TROPHIES, rosettes, shields and prize money are all up for grabs at this year’s Henley Show,
TROPHIES, rosettes, shields and prize money are all up for grabs at this year’s Henley Show, which takes place on Saturday, September 10, writes Paul Clerehugh.
Classes include home-grown vegetables, fruit and flowers, preserves and cookery, arts and crafts — including knitting booties and hats with fold-down cuffs, all of which are donated to the local special care baby unit (Boris Johnson was recently spotted buying yarn and needles from Macy’s, Henley).
Win a trophy (and 20 quid) with your Victoria sandwich (raspberry jam filling dusted with caster sugar) or boiled fruit cake or coconut loaf — although you might be competing with a semi-pro.
The giant vegetable category, always a hotly contended class, packed with oversized innuendo. Largest pumpkin, biggest marrow, heaviest cabbage, heaviest tomato, heaviest onion.
Although a dark cloud hangs over the massive veg class. Somebody won last year’s Middle Wallop Agricultural Show with a marrow bought from Tesco. A torrid affair.
I visited John Craven’s Countryfile Live at Blenheim Palace recently — brilliant! But the Henley Show is my favourite family day out.
I love it because it doesn’t feel overtly commercial. It’s honest — a celebration of our agriculture, livestock and countryside with just enough bling to stop kids fiddling with their iPads. My monkeys make a beeline for the helter-skelter, ice cream van, shopping and cute animal section.
So much to see, so much to do, eat and drink. Working gun dog demonstrations, dog classes for pedigree and novelty, falcon display, cattle lines judging best of breed, more than 30 rare breed sheep classes, ferret racing and a poultry tent.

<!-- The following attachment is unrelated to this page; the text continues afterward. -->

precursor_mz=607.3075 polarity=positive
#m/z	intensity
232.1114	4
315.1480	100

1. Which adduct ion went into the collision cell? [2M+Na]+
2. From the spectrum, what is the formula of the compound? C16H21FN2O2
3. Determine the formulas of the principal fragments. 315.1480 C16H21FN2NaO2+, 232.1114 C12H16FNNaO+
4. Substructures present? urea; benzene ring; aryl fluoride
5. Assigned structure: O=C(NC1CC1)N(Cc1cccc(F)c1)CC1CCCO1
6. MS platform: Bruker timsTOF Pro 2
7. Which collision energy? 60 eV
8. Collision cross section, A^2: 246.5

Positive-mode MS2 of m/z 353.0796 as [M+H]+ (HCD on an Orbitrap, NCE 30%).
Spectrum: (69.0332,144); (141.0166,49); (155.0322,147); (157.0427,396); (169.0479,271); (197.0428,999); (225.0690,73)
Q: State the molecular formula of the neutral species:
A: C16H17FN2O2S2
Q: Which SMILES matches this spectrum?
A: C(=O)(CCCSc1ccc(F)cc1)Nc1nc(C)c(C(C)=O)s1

Best of all, there’s the people-watching to enjoy. Ruddy-faced boys with jug ears in the Campaign for Real Ale tent flirting with the girls. Old boys on tractors with incomprehensibly hairy ears. People picnicking — exhaustive hampers, tartan travel rugs, picnic rubbernecking.
Such an English affair. Find the garden and allotment area — pots of asters, bundles of chrysanthemums, dahlias and roses. Lots of trade stalls and a Q&A for advice on all aspects of your garden. There’s a county shopping market, vintage tractors, classic cars tootle around the arena for the coveted first prize.
Various horse shows make up an integral part of the day. Heavy horses, thoroughbreds, foreign breeds, working horses, show jumping at the Pony Club.
Myself and the Crooked Billet Team will host children’s cookery demonstrations in the food and farming marquee. It’ll be very hands-on — they can join in and bake with the chefs. It’s an interactive educational area where children learn about how food is grown and reaches the table.
Hungry? There will be plenty of interesting food stalls and catering vans. Bring a picnic or join myself and the Crooked Billet team for lunch any time from noon to 4.30pm.
My favourite part of the Henley Show is preparing a field-to-fork luncheon for hundreds of farmers and members of the public attending the show. Farmers are a particularly appreciative bunch to cater for — they appreciate the ingredients.
Ninety per cent of my produce is sourced locally: slow-cooked salt beef, local gammons, Hambleden venison (I’m thinking of doing Venison Wellington, hot generous flaky pastry venison sausage rolls with Oxford sauce), tomatoes from the Henley allotments, (must remember to ask Lady Mortimer if it’s okay to raid her greenhouse for chillies). Even flour and sugar for bread and dessert is local. There will be cheeses from Oxfordshire, Berkshire andÂ Buckinghamshire — and not-so-local sea trout and chocolate.
To join me for lunch you’ll need to support the show by becoming a member. Membership benefits include a morning coffee and afternoon tea provision (simnel, Battenberg, coffee and walnut, eclairs), real ale and wine bar, access to the members’ enclosure, the chance to purchase ringside parking, and posh loos.
For membership information and to book lunch with Paul Clerehugh and the Crooked Billet team contact the show office on (01491) 413619 or email email@example.com
• Paul Clerehugh is chef proprietor of the Crooked Billet, Stoke Row, and the London Street Brasserie, Reading. Catch Paul every week on Food on Friday (2pm, BBC Radio Berkshire).